AI talk: AI and scientific risk

March 22, 2024 / By V. “Juggy” Jagannathan, PhD

I recently read a fascinating editorial in Nature titled, Why scientists trust AI too much – and what to do about it. The editorial is based on a research perspective penned by an anthropologist from Yale, Lisa Messeri, and a cognitive scientist from Princeton, Molly Crockett. What risk have they identified with using AI? Let’s dive in.

Three hanging lightbulbs.

AI and illusions of understanding in scientific research

The editorial highlights a perspective article by Messeri and Crocket that examines more than 100 peer-reviewed papers on researcher AI use over the past five years. Per their findings, Messeri and Crockett’s warning is clear, “The proliferation of AI tools in science risks introducing a phase of scientific inquiry in which we produce more but understand less.” They identify four dominant themes for how scientists use AI tools:

  • AI as oracle: A vehicle to comb literature and provide concise understandable summaries
  • AI as surrogate: A means to extract data from experiments
  • AI as quant: A tool to analyze vast quantities of data and provide meaningful insights
  • AI as arbiter: An assistant pressed into the role of a peer reviewer to evaluate merit of findings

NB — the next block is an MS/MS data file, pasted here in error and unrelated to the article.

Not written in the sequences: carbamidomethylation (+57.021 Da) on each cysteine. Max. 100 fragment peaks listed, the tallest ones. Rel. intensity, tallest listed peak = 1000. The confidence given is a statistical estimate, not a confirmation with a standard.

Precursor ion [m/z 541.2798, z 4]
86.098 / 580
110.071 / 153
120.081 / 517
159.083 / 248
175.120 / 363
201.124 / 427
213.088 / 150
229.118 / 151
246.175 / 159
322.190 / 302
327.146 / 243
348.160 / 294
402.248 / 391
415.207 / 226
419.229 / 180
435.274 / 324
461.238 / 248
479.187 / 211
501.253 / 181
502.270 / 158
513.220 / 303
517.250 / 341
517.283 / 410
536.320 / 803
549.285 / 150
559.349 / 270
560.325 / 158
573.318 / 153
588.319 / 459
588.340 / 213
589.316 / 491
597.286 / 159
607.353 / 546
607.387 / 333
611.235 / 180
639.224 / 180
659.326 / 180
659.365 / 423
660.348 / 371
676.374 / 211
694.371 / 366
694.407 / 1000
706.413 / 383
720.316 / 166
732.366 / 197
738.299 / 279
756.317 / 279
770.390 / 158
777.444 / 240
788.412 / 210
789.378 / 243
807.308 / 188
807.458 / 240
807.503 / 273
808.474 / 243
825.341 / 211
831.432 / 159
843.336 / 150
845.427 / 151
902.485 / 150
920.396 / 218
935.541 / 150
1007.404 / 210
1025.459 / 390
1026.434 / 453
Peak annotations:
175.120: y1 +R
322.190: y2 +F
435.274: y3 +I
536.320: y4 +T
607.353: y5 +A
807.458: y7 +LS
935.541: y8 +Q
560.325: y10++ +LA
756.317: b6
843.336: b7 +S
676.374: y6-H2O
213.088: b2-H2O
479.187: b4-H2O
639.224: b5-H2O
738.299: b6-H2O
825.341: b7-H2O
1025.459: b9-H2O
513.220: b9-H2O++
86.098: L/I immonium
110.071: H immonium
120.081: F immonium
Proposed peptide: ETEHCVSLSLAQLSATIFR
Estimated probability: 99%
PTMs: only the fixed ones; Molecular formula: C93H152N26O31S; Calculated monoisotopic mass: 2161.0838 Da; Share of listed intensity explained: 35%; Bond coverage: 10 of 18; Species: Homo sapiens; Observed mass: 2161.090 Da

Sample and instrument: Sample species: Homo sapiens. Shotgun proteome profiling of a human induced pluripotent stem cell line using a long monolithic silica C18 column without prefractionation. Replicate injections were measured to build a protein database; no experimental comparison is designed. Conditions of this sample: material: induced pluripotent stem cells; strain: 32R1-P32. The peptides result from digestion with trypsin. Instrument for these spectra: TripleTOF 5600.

Proliferation of the above can create a vicious cycle. The more that literature exponentially grows, the more of a need for oracle, surrogate, quant and arbiter, potentially resulting in producing more while understanding less. But that’s not all. Messeri and Crockett describe how this can lead to epistemic risks – a broad class of risks arising from holding incorrect beliefs. Such a belief system can lead to the illusion that one knows more than they actually do, is more objective than they actually are and understands less than they actually do.

Epistemic risks can lead to scientific monocultures (a term I hadn’t heard of prior to reading this article). Messeri and Crockett describe scientific monocultures through the use of a metaphor. In agriculture, when practicing monoculture, only one crop of species is grown at a time. This makes the process efficient and crop yield goes up. Over time, however, crops become more susceptible to pests and disease. A similar affliction can happen to scientists.

Calling all scientists

Messeri and Crockett are giving scientists a call to action. Be careful with how you use AI, and be aware of the risks in adopting AI technology. To paraphrase guidance I recently heard, AI use isn’t equal collaboration between a human and technology. We need to transition from the mindset of “human-in-the-loop” to one in which the human retains control of the technology – “human-in-the-top.” I call that good advice.

The exponential ‘ensh**tification’ of science

Coincidentally, I saw a blog post by Gary Marcus, an outspoken critic of large language models (LLM). Marcus has a series of examples showing how a lot of author-submitted research has all kinds of obvious LLM generated content. It appears as though use of LLM as a surrogate to help write papers is in full swing – another clear example of a human not remaining in control.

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“Juggy” Jagannathan, PhD, is an AI evangelist with four decades of experience in AI and computer science research.